One of the most exciting aspects of the game (besides it's very existance) is the fact that, as well as being designed for both the experienced and first time gamer, it's going to come in a deluxe box set.
With a suggested retail price of $59.95 (or around £36.50), the box is believed to contain:
- a 144-page Gamemaster’s Guide,
- an 86-page Player’s Guide,
- a 30-page Adventures Book,
- Four-page Quick Start Guide,
- Pre-Generated Character Sheets,
- Blank Character Sheets,
- Gadget Sheets,
- tokens and dice.
Last year Cubicle 7’s Angus Abranson was quoted as saying:
“We’re aiming to try and use it to bring new players into the hobby as well, because in the
One thing of which we can be pretty certain is that Cubicle 7's current agreement is for a game based purely on the current iteration of Doctor Who (the era that began with The Ninth Doctor in 2005) and not the Classic Era (although I'm sure fan adaptations of the older material will pop up on the web within minutes of the game hitting the shelves in October).
“We may…do seasonal box sets, so players can go back and play through a particular season,” Angus continued, adding the possibility of books based on various antagonists.
At the time, Cubicle 7 was also hoping to publish an RPG based on Torchwood, using the same rule set, by the end of 2009 (this seems unlikely now, given that the Doctor Who game isn't coming out until October - but would make a brilliant Christmas surprise).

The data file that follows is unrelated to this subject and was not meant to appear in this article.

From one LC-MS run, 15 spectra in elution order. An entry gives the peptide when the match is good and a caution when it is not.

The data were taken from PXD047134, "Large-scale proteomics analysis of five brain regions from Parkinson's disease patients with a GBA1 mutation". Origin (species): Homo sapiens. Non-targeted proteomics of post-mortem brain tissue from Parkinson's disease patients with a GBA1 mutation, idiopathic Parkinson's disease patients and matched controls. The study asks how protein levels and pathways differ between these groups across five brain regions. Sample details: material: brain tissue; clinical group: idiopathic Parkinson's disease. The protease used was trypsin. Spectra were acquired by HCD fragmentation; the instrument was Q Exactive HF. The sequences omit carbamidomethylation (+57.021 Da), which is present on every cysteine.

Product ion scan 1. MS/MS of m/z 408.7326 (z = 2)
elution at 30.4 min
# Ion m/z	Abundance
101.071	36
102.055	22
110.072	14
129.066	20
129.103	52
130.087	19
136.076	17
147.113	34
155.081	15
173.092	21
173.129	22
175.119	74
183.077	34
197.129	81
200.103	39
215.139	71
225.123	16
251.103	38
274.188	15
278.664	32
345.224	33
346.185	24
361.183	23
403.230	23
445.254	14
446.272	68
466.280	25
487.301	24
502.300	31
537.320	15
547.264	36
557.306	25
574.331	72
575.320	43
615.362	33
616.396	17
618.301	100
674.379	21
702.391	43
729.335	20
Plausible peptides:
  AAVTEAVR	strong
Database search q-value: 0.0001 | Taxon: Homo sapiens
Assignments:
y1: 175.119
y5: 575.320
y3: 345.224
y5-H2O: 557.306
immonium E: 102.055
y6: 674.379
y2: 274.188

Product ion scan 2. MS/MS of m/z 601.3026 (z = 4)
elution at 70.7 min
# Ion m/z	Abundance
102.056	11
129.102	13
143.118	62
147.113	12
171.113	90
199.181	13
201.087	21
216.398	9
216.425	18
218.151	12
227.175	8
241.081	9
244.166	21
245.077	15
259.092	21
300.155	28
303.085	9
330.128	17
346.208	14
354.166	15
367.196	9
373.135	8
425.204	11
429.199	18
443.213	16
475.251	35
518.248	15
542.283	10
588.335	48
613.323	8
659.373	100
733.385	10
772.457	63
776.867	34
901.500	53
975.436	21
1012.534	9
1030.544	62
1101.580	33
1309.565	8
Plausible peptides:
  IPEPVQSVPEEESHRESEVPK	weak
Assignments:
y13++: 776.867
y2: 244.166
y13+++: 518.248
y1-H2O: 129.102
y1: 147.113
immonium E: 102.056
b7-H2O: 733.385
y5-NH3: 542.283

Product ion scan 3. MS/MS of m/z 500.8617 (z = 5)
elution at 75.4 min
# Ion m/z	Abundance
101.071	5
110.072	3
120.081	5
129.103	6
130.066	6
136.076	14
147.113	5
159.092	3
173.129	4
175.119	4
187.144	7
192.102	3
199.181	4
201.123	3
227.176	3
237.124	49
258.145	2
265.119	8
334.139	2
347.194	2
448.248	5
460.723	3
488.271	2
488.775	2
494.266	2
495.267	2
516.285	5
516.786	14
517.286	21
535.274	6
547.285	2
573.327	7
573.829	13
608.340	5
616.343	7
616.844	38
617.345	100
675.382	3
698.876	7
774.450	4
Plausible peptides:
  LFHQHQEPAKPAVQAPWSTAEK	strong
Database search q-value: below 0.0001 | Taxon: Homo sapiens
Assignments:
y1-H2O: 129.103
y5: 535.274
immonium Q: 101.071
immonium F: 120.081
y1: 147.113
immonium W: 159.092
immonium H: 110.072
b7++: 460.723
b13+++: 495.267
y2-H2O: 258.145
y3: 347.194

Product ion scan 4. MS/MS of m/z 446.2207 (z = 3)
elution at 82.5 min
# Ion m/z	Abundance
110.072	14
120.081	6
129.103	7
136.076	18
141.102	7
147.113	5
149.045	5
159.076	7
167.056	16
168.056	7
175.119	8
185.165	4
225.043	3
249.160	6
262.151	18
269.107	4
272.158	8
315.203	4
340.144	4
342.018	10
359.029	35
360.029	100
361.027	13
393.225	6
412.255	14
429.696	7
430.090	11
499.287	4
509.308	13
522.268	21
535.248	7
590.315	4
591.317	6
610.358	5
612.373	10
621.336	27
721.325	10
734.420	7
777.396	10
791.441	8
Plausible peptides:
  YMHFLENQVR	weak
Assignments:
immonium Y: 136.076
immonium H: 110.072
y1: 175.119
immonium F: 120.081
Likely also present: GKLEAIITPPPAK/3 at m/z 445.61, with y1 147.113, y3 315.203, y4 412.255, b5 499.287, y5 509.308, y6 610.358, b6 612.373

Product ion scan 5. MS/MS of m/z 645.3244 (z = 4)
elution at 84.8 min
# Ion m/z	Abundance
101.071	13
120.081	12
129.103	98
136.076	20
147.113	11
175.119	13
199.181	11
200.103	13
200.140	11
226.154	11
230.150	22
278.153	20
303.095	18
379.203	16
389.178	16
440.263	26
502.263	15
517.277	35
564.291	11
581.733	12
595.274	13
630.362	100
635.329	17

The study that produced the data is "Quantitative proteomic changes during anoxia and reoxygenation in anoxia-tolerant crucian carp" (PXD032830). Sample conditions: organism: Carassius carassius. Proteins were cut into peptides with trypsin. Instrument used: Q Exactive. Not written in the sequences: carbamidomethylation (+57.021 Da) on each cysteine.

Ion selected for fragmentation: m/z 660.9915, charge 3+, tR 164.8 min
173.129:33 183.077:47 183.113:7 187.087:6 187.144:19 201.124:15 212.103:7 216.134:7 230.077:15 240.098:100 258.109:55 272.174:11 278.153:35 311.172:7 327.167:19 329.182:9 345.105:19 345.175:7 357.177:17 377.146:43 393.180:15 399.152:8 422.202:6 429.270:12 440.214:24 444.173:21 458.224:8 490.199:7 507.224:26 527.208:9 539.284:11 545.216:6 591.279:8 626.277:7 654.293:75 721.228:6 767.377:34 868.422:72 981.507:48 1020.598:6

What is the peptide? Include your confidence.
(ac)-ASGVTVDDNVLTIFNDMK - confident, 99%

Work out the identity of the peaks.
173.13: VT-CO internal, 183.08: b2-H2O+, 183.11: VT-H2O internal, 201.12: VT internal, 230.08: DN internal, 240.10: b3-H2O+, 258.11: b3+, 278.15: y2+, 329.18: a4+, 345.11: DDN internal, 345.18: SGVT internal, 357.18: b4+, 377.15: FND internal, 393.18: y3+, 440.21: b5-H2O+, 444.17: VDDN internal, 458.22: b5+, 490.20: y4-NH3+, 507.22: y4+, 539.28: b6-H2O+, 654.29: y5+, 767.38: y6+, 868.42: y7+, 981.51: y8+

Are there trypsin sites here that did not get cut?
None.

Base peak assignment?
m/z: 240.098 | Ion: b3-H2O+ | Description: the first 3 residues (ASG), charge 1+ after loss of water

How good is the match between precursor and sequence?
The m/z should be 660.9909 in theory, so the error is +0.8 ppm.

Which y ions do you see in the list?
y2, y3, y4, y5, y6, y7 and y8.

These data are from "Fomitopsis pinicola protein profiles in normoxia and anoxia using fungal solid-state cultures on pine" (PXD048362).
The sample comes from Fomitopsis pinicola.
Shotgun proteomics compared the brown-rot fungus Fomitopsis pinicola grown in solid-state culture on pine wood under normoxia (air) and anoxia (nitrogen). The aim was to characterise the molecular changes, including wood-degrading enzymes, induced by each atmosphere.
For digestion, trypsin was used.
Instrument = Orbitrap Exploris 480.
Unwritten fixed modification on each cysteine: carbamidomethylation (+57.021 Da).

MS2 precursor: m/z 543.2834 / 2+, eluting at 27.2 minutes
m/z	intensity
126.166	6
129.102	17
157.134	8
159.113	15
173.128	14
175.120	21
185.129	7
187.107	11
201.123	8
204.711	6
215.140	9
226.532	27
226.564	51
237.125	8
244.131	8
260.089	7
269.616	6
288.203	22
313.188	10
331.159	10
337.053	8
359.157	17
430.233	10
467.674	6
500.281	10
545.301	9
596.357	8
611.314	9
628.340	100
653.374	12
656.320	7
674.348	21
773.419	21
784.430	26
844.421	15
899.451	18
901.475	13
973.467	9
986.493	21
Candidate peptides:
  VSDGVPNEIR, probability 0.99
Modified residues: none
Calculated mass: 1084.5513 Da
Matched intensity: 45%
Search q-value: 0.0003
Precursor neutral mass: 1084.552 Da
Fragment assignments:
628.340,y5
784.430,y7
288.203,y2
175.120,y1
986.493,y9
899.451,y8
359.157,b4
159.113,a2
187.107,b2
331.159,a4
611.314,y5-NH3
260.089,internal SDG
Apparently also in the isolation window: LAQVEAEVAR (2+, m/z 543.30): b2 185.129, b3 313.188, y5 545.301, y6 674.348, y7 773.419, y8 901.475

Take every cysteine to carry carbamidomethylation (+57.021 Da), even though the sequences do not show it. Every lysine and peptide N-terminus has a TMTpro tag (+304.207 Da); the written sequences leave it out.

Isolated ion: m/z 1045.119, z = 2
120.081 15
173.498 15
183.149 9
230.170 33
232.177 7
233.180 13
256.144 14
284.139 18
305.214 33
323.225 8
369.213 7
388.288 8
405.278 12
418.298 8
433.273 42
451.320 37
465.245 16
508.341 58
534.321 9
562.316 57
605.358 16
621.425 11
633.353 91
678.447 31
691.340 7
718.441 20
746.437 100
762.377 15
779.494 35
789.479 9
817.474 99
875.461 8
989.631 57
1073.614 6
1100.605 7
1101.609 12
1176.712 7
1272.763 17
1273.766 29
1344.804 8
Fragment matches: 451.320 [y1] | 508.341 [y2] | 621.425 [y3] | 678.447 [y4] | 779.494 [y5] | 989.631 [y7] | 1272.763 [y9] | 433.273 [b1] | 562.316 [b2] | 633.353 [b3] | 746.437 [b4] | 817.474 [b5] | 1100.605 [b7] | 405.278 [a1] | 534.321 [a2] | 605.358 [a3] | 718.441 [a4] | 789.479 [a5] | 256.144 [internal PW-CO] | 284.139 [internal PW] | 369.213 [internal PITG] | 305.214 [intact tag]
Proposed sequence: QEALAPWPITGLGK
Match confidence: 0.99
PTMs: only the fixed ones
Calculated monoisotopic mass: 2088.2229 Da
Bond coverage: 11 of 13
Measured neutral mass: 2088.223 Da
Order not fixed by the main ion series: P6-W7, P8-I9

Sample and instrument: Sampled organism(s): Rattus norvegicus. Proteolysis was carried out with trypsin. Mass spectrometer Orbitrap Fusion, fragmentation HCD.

Bear in mind none of this comes from recent Cubicle 7 press statements, so may now have been superseded by behind-the-scenes licensing negotiations with the BBC or simple practical considerations.
The same goes for what little I have been able to glean about the actual rules system, although this sounds about right for the game's target audience.
All I know (from the only online preview of the game I could find) is that the core mechanic is "a simple mechanism of Attribute + Skill + 2d6 versus Difficulty Number", which was enough to convince me.
The Renegade Time Lord's sneak preview also included a mention of characters having Story Points which "allowed you to use useful gadgets (like Sonic Screwdrivers and Vortex Manipulators), roll extra dice, or force a simple success".
It all sounds very solid and will hopefully win a large number of Doctor Who fans over to the wonderful world of roleplaying.
I genuinely hope that Cubicle 7 is sticking to this - or a similar, simple (but traditional) system - and haven't strayed into the "indie games" arena with this product.
Not that there is anything wrong with "indie role-playing" (although I would call most that I have encountered "story telling games" rather than "role-playing"), but if I see phrases like "tagging aspects", "giving player's narrative control" and "framing scenes" I won't be very happy - and will almost certainly be less inclined to actually play this game.
That simply isn't a style of gaming that an old grognard like myself is interested in running (or having to explain to my players either).
Let's not forget that a Time Lord - like The Doctor - can travel to any place or period in history anywhere in the universe and this game is going to be able to let us play that out.
If Cubicle 7 get this right, their Doctor Who RPG mechanism could become the ultimate generic/universal role-playing system!